It could be that you've found the issue and that PO tried the thick oil trick to no avail and sold the tractor - at least he mentioned the slowing up bit. Maybe he bought the tractor like it and it worked well for a while but something puzzles me though in your description.

 

There are four manifold pipes, two are used by the charge pump, one for it to draw oil from the reservoir in the transaxle, the other to return excess oil from this pump which is 'wasted' back to the reservoir via the implement valves then back through a manifold pipe. The direction of flow is the same which ever direction the tractor is moving in and even when standing still with the engine running. An air leak on the induction pipe could / would cause air to be drawn into the charge circuit.

 

The other two pipes link the the hydro pump at the front to the hydro motor at the rear. Fluid flowing in these two does change direction for forward and reverse and theres no flow in neutral. If there was a leak on either of these then I'd expect oil to leak all the time, perhaps more in one direction than the other but as the hydro circuit is a sealed system and runs even in neutral at the charge pump pressure then it would be, I think a constant leak.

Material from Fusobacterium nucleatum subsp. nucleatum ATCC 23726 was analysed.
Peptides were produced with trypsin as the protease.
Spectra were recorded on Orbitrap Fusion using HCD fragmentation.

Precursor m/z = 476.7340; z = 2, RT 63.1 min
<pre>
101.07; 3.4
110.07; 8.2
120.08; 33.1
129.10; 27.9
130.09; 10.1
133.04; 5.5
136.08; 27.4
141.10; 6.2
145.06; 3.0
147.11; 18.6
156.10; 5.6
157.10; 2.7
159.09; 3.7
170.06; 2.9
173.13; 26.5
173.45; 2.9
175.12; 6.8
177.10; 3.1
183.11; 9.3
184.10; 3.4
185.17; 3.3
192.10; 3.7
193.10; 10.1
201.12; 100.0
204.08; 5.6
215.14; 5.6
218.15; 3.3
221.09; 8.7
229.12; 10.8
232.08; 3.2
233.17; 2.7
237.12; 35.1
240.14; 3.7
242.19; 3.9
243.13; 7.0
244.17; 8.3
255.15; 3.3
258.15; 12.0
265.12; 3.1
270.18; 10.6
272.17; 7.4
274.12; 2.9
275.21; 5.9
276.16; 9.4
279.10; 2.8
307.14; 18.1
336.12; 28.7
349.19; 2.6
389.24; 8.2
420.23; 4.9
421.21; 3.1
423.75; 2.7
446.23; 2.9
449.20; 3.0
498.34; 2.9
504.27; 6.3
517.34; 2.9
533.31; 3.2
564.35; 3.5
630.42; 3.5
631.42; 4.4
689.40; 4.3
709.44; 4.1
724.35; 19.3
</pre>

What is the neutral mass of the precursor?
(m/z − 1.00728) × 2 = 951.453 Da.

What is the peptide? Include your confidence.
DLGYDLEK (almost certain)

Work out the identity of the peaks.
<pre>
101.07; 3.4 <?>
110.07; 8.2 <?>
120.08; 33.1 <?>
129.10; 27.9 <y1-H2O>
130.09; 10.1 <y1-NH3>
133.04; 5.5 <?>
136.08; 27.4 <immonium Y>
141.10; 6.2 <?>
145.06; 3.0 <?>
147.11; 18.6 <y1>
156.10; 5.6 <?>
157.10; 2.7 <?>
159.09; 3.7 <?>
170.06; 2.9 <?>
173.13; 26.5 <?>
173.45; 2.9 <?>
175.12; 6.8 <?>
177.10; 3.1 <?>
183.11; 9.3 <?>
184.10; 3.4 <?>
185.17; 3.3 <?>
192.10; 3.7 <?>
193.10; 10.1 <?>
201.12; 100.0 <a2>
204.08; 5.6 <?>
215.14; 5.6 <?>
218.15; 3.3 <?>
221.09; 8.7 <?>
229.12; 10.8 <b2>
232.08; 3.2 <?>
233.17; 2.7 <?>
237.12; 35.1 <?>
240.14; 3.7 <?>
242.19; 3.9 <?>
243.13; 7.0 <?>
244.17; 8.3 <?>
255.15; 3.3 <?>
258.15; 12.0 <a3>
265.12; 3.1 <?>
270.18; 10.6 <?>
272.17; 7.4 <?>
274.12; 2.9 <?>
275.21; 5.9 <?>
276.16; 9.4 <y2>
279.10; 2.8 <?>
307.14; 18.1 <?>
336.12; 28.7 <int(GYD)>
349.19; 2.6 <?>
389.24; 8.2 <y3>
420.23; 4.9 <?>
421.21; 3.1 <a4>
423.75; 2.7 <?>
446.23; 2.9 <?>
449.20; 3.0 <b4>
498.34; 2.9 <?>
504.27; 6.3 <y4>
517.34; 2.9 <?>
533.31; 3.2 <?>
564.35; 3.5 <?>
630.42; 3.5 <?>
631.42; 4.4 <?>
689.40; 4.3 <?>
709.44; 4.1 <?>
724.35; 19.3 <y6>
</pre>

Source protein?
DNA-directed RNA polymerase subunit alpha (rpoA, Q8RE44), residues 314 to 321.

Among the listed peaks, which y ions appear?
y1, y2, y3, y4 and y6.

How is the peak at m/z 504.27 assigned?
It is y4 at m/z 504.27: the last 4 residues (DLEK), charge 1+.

I'm sure one of the others will chip in if I'm wrong on this.

 

Good luck. A number of us have done battle with these things.

 

Andy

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To add to Andys post, if its been drawing in air to the charge pump or variable displacement pump, then i'd be very wary of either being damaged due to cavitation.... This usually shows up by seized pistons or grooves on the plates. Adding a thick oil helps with the leaks/ low pressure, but the increased viscosity leads to more chance of cavitation.

Good luck!

Mark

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If you try to tack weld the manifold in place you will probably cook the o ring seals. I would disconnect the manifold from the hydro motor and drop the motor before I tried welding.